Whats goin’ on guys?
“Computer vision is an interdisciplinary field that deals with how computers can be made for gaining high-level understanding from digital images or videos. From the perspective of engineering, it seeks to automate tasks that the human visual system can do.” (Wikipedia)
Although it sounds complicated, we’re just getting started and we will keep it simple today! 😉
In order to follow along, you will need the following:
- A computer with Python installed (currently version 2.7.13);
- Install Numpy (required to install Python OpenCV library);
- Install Python OpenCV library for your operating system;
- A text-editor of your liking – I recommend: Sublime Text;
- Finally you will also need a webcam to test out the code;
Now that we’re all set up, let’s think about this. What is motion detection?
“Motion detection is the process of detecting a change in the position of an object relative to its surroundings or a change in the surroundings relative to an object.” (Wikipedia)
Needless to say, for this project, we will be basing movement off of a steady camera, since capturing motion in a moving camera would be more of a advanced tutorial. So, we have a steady camera, whether it’s pointing outside of a window or being used for video chatting, we will write a program to save images from this camera only when there is motion in place.
This is particularly useful for many reasons. From computer security to keeping an eye on your pets, you could find hundreds of uses for this.
In computer security, for example, you could run this script stealthily on a compromised computer to record images of the person using this computer for further information gathering. Then again, you could also leave this script running in a camera in front of your house to see how many cars pass by your street…
The best thing about this is that for whatever project you might be doing, you will be saving time by having the camera record only moments in which there is motion – so that you don’t have to review many ‘blank’ pictures that were taken by collateral later.
Ok, back to motion detection. Basically what we’re doing is taking different “pictures” and comparing the difference between them. Before comparing this difference however, we also convert these pictures to grayscale (black and white) to make this easier. This way, after comparing these pictures, we will have a black background where all pixels are the same and the difference will be the white pixels. So let’s say we have about 10,000 white pixels on the screen, we can set a ‘threshold’ to classify that as motion. We have to account for trees and clouds moving on the screen so this ‘threshold’ value can vary from 10,000 to maybe 100,000. It depends on many factors like daytime or nighttime, resolution, how close the motion to detect is and so on…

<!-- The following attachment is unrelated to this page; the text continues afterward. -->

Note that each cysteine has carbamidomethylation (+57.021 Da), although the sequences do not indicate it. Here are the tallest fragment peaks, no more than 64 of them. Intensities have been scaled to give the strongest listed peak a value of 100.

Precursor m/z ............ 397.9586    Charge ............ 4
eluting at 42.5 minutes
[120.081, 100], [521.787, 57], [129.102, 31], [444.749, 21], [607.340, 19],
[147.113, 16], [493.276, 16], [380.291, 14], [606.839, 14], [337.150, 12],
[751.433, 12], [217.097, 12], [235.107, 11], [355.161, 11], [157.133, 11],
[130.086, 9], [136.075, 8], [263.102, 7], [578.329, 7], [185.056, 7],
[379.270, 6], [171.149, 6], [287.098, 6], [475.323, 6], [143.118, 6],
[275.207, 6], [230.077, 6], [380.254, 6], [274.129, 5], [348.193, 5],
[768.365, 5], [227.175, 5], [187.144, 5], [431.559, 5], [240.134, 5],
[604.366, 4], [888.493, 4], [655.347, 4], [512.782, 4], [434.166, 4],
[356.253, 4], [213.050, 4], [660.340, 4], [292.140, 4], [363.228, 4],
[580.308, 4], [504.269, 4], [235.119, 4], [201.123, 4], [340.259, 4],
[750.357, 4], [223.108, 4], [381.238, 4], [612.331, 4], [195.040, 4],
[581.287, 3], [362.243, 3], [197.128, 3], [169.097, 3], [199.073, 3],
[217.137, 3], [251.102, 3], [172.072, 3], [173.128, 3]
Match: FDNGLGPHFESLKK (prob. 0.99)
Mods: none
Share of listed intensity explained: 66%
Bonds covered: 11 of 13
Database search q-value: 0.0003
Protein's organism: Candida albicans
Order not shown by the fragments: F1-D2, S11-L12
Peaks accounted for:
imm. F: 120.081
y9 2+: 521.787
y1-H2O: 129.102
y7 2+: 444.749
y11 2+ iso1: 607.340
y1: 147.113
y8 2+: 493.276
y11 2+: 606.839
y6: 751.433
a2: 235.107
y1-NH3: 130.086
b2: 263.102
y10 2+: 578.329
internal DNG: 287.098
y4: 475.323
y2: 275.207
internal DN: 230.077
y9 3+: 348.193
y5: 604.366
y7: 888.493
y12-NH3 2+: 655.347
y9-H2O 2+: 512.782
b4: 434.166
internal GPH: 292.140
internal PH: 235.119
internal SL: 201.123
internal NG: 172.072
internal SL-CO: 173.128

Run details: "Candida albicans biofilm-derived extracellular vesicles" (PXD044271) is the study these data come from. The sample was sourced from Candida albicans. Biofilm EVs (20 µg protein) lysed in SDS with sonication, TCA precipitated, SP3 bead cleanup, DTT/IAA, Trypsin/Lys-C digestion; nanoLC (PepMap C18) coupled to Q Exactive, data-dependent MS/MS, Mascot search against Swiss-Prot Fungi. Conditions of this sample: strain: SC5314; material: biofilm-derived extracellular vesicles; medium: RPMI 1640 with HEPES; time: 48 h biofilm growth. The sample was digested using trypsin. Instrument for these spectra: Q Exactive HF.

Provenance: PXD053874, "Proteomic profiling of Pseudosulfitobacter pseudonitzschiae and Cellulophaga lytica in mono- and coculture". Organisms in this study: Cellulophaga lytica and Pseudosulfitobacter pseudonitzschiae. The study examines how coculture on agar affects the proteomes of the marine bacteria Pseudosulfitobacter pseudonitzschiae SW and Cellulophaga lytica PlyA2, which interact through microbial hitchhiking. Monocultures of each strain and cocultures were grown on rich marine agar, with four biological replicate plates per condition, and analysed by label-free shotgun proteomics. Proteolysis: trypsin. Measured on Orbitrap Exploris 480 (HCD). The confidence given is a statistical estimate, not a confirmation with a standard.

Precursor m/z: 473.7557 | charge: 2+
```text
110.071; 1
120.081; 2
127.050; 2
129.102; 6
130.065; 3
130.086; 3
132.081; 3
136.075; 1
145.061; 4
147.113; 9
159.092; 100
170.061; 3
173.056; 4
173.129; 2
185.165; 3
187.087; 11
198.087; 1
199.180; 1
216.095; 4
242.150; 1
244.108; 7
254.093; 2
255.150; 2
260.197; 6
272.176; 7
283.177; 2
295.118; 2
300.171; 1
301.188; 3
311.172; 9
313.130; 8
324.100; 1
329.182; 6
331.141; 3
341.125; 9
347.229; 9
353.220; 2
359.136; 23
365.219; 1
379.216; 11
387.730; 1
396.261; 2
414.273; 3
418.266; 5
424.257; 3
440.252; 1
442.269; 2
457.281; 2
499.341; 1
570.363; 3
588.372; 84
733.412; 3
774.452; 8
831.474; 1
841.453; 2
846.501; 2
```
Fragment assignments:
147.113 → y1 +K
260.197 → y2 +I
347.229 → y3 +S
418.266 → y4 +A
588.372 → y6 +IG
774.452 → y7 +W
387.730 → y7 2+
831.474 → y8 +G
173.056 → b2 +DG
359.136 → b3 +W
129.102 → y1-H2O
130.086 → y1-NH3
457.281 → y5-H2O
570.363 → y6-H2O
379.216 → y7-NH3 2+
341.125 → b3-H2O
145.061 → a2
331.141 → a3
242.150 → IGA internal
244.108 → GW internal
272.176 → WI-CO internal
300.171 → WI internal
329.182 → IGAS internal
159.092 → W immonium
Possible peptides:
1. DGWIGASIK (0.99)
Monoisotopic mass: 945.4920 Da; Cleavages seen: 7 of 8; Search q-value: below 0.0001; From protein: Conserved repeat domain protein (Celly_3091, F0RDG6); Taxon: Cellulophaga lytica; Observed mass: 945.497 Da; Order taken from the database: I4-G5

This is the basic premise for how this script is going to work…
I actually do not specialize in this field so a lot of my knowledge came from the resources I found while researching this subject. You can find all the resources at the end of this blog post.
Now that we have a basic understanding of how this script works, we just have to find the right timing and record the pictures when we detect motion.
This is by far the easier part – given that I wrote this part of the code myself hahaha 😛
Ideally we only want to take one picture per second, otherwise we would end up with a ridiculous number of images, which we do not want.
So that is exactly what we will do. Note that you could also make this different based on your needs…
Video + Download:
As to make the process of finding a ‘threshold’ easier, I have made an update to the script which shows that value on-screen. By glancing at the camera feed for a few seconds it will give you an idea of what a proper value for the ‘threshold’ should be. This will likely require Numpy, so make sure to download and install it before running it!
Credits go out to these guys, they wrote basically 90% of the code – I just refined it for my own needs: